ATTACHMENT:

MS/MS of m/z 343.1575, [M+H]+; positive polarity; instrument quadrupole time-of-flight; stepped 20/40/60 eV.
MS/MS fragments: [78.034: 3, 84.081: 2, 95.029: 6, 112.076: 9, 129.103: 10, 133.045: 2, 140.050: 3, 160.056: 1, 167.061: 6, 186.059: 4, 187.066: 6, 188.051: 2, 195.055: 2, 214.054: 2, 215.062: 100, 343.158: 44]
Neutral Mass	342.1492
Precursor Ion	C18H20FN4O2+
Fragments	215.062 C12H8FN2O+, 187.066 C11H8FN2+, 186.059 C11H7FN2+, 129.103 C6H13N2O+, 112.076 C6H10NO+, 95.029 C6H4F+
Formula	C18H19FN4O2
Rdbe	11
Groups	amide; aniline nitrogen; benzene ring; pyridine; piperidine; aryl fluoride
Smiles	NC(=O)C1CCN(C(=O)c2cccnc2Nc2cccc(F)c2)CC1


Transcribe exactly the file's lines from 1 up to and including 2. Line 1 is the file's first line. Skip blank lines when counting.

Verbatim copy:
MS/MS of m/z 343.1575, [M+H]+; positive polarity; instrument quadrupole time-of-flight; stepped 20/40/60 eV.
MS/MS fragments: [78.034: 3, 84.081: 2, 95.029: 6, 112.076: 9, 129.103: 10, 133.045: 2, 140.050: 3, 160.056: 1, 167.061: 6, 186.059: 4, 187.066: 6, 188.051: 2, 195.055: 2, 214.054: 2, 215.062: 100, 343.158: 44]